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Why Has Prescription Drug Abuse Increased?

Why Has Prescription Drug Abuse Increased?

According to the CDC, 5 times more people died from prescription opioid overdoses than in 1999. Overall, over 200,000 people died as a result of prescription drug overdoses between 1999 and 2016. Methadone, Oxycodone (including OxyContin), and Hydrocodone (Vicodin) are the most common causes of prescription opioid overdoses resulting in death.

In 2015, more people died from drug overdoses than from car accidents or gun-related incidences. Prescription opioids accounted for more than 33% of these preventable deaths. The cost of the prescription drug epidemic doesn’t just affect the people suffering from addiction and their families; it affects all of society. According to the National Institute on Drug Abuse (a subdivision of the NIH), Americans spent more than $26 billion in health care directly related to prescription opioid abuse, and the epidemic cost more than $78.5 million in overall costs, including healthcare, crime, and lost work and wages.

Statistics, though, cannot translate the pain, tears, and heartbreak behind prescription drug abuse. The distant parents who spend all their time and money on doctor shopping. The sleepless nights for parents who are waiting anxiously to hear from a son or daughter caught in the grips of addiction. The estranged siblings who just can’t understand why their brother or sister won’t get help with their addiction. Statistics can’t explain the hurt and fear that the prescription drug epidemic has exacted on our communities and families. The harsh reality of the tragedies often leaves us feeling hopeless.

But there is hope. People are recovering every day from opioid abuse and benzo addictions. Treatment centers are more available than ever before, and their therapeutic modalities and experiential therapies, mixed with clinical addiction services, have helped thousands of people recover.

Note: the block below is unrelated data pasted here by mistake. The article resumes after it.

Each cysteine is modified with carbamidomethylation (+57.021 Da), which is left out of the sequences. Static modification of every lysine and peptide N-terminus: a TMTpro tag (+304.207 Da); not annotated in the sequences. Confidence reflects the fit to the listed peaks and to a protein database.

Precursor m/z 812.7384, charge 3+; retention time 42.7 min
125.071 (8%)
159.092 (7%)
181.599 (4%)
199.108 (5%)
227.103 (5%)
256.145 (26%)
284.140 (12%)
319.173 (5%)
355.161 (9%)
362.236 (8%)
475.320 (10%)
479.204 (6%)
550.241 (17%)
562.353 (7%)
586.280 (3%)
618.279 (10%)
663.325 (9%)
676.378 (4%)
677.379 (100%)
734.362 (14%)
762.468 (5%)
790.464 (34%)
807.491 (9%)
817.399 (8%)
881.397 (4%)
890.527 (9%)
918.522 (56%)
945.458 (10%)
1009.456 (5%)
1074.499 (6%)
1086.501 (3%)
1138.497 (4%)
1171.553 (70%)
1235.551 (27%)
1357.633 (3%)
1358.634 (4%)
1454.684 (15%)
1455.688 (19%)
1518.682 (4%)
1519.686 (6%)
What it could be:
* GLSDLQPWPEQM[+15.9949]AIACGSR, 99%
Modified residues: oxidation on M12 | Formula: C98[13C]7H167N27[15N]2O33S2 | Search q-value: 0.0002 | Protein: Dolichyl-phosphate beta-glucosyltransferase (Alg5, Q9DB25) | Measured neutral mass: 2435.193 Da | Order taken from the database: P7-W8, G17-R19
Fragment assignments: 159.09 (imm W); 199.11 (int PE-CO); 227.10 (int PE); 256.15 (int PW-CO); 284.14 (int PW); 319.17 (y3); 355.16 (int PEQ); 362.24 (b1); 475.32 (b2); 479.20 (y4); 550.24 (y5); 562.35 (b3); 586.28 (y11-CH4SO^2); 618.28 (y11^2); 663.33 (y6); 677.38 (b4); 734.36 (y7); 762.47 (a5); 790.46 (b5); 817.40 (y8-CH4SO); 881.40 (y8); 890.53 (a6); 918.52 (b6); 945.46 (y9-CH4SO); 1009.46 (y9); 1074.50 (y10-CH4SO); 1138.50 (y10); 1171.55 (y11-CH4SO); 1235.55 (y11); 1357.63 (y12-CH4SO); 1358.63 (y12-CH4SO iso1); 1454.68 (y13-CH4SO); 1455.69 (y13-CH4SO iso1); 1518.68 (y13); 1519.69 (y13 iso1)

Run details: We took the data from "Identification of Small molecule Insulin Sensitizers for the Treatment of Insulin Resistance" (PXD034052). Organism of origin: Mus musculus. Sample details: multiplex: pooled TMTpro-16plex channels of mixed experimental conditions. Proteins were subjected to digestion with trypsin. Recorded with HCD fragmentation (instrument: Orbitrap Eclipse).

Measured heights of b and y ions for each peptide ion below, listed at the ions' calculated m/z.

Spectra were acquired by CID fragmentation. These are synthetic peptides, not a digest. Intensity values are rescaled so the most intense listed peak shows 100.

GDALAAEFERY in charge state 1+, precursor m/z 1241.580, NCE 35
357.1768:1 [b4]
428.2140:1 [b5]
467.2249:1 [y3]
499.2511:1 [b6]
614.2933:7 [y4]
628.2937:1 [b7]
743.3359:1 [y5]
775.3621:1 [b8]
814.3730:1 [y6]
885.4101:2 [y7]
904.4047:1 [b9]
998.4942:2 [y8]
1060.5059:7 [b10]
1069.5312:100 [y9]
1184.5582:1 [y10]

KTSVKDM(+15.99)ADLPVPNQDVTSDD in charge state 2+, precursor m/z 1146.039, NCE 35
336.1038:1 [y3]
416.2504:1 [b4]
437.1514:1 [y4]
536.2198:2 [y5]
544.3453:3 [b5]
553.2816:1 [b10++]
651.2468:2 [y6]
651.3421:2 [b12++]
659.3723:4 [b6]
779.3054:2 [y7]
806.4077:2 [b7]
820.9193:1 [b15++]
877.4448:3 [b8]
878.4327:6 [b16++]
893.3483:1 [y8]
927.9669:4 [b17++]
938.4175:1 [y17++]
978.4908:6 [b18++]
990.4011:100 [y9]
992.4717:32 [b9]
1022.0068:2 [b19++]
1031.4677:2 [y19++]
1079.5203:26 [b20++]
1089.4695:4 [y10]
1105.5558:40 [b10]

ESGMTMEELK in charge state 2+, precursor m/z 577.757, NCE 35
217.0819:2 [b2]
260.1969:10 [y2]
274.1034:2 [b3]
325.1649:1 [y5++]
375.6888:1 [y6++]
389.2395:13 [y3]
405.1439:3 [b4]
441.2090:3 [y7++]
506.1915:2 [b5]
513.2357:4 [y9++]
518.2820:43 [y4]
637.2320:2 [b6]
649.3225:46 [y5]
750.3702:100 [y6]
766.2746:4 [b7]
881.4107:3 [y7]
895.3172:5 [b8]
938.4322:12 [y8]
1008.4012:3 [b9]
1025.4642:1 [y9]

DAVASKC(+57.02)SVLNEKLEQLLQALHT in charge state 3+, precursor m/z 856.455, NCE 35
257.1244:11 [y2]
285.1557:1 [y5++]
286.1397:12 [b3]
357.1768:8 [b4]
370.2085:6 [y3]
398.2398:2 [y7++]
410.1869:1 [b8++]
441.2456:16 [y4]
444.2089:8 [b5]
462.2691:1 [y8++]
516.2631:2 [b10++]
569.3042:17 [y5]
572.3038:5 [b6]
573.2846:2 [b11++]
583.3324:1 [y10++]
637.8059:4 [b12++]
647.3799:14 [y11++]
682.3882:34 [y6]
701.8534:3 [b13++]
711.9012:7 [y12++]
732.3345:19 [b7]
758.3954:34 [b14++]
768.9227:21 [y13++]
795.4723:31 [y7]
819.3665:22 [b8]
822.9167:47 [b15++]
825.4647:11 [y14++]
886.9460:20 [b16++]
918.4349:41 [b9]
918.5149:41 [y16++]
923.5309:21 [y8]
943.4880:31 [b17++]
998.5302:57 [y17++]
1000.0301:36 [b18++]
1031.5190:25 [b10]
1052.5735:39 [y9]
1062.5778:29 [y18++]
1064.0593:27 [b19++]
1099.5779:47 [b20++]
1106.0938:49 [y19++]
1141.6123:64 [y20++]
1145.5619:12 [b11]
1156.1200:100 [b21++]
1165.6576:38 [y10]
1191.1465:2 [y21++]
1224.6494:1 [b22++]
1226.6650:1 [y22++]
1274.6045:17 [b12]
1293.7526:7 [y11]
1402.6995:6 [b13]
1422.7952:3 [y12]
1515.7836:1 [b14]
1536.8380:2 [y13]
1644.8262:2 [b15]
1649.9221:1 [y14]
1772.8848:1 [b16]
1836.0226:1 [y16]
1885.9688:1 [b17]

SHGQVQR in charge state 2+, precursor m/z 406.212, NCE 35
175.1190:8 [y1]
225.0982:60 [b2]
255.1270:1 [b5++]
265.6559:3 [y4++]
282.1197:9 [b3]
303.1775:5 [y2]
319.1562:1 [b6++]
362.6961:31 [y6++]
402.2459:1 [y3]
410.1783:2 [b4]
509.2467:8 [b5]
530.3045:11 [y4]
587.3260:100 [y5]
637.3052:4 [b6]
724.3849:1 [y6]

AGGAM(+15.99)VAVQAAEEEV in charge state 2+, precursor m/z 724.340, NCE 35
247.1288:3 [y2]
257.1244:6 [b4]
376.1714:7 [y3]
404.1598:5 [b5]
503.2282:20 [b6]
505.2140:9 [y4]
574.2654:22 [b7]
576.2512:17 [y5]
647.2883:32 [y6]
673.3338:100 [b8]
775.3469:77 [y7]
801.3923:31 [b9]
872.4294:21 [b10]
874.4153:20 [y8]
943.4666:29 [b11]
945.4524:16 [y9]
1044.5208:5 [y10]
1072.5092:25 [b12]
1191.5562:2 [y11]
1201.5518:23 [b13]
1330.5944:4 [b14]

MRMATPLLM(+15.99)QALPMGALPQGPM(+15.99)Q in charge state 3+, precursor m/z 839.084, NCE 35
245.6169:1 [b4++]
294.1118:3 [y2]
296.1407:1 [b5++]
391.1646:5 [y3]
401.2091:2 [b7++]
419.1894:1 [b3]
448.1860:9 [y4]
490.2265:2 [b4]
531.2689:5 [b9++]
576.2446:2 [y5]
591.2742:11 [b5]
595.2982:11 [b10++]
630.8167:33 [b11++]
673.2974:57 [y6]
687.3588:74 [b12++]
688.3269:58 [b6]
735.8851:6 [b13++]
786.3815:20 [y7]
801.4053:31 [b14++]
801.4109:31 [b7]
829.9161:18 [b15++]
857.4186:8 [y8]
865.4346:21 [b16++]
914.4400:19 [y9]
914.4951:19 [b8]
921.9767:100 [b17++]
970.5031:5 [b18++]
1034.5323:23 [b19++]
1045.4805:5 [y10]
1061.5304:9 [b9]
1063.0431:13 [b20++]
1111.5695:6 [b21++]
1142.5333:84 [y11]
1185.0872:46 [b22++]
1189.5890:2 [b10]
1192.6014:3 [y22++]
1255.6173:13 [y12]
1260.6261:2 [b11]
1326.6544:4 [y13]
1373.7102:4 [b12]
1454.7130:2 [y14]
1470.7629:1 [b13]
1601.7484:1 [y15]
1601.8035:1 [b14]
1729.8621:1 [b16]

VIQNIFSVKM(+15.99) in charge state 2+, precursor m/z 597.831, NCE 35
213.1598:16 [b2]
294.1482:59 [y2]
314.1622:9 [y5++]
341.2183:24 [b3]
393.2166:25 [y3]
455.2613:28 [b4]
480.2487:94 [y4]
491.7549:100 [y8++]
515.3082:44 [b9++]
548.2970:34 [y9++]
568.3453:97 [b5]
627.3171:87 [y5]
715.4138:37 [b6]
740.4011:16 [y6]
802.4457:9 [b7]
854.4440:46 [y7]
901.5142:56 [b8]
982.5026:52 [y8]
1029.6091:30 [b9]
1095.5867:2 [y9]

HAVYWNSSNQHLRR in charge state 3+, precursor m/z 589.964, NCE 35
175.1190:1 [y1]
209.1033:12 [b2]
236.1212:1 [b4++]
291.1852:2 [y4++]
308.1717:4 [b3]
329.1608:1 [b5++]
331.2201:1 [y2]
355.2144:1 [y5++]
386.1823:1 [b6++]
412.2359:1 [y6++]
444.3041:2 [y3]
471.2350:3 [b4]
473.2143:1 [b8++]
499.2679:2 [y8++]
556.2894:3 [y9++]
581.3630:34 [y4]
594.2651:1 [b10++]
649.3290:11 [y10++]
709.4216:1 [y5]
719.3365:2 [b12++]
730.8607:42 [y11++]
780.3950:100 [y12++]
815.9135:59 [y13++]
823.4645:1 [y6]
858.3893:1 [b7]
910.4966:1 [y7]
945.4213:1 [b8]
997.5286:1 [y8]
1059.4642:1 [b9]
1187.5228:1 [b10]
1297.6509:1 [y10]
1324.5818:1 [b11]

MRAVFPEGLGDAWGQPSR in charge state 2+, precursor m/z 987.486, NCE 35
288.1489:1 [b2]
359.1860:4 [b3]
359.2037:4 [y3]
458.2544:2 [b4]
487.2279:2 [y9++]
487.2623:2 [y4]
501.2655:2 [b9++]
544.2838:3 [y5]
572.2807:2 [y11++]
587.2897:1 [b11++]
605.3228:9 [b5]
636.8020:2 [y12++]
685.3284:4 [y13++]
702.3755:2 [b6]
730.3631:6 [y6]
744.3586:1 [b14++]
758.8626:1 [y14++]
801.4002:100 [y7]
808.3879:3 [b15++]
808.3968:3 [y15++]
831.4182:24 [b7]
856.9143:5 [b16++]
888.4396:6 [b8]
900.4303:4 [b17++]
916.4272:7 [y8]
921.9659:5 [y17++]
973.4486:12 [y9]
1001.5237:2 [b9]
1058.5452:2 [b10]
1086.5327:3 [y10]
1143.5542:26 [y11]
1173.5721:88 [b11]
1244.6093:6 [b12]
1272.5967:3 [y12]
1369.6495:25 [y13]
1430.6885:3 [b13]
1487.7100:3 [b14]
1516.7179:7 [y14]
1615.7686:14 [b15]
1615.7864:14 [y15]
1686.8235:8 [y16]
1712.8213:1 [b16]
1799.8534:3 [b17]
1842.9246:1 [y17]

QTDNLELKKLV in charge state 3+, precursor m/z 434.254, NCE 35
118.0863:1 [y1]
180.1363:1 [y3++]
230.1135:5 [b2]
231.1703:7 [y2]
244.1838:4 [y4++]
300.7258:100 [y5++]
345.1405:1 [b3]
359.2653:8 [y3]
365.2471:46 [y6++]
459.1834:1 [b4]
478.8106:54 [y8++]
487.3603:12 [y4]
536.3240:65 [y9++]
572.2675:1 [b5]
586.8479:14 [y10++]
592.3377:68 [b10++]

It is natural to want to understand why this epidemic has taken place in the last few decades. The following is an overview of the history of the prescription drug epidemic, prescribing practices, and a possible reversal of the epidemic in the last year or so.

History of the Prescription Drug Epidemic

The opioid epidemic is not as new as some want to believe. It first began to affect households and families in the 1990s before becoming the monster that has torn through and destroyed families in the last decade. The opioid epidemic has gone through three distinct stages:

  1. In the 1990s, prescriptions for opioids began to increase, and overdose deaths involving opioids started to rise for the first time in the late 1990s.
  2. In 2010, the second wave took hold as heroin overdose deaths increased at incredibly fast rates.
  3. The third stage, beginning in 2013, the fentanyl-driven overdose epidemic began. Illicitly-manufactured fentanyl (IMF) first started appearing in other street drugs such as cocaine, heroin, counterfeit pills, and meth.

Much of the epidemic has been traced to the aggressive marketing campaign of OxyContin, the controversial and highly-addictive pain medication that has been blamed for creating hillbilly heroin. OxyContin’s revenue jumped from $48 million in 1999 all the way up to $1.1 billion in 2001. In just two years, OxyContin production and revenue increased over 2,000 percent.

Prescribing Practices

“Doctor Shoppers” are defined “as seeing multiple treatment providers, either during a single illness episode or to procure prescription medications illicitly.” It is an extensive and complex issue, which probably only accounts for 2-5% of all people addicted to prescription drugs. Many states have passed legislation to criminalize this practice. However, it does not appear to be a driving factor behind the decades-long surge in prescription opiate abuse.

Instead, over-prescription and patient databases are being investigated. As of October 2, 2018, doctors in California are now required to check a patient’s prescription and drug abuse history database before prescribing opioids or benzos. It is being hailed as a benchmark piece of legislation that may lead to nation-wide changes in prescribing practices.

A (Slimmer) of National Hope

For the first time in decades, the number of deaths involving prescription overdoses decreased in 2017. Preliminary data released from the CDC offers a glimmer of hope as overdose deaths have fallen in each of the last seven months. A number of local, state, and national initiatives seem to be helping.

If you are ready to become part of the positive trend in reversing the opioid epidemic, Boardwalk Recovery can be the helping hand to help lift you out of the lake of despair that is addiction. Call today to start your new path in regaining yourself, rebuilding your relationships with those you love, and take control of your life’s story. If you are the friend, parent, or partner of someone struggling with prescription drugs, we would be happy to talk with you about how to approach them about recovery and the process of living sober, clean, and happy.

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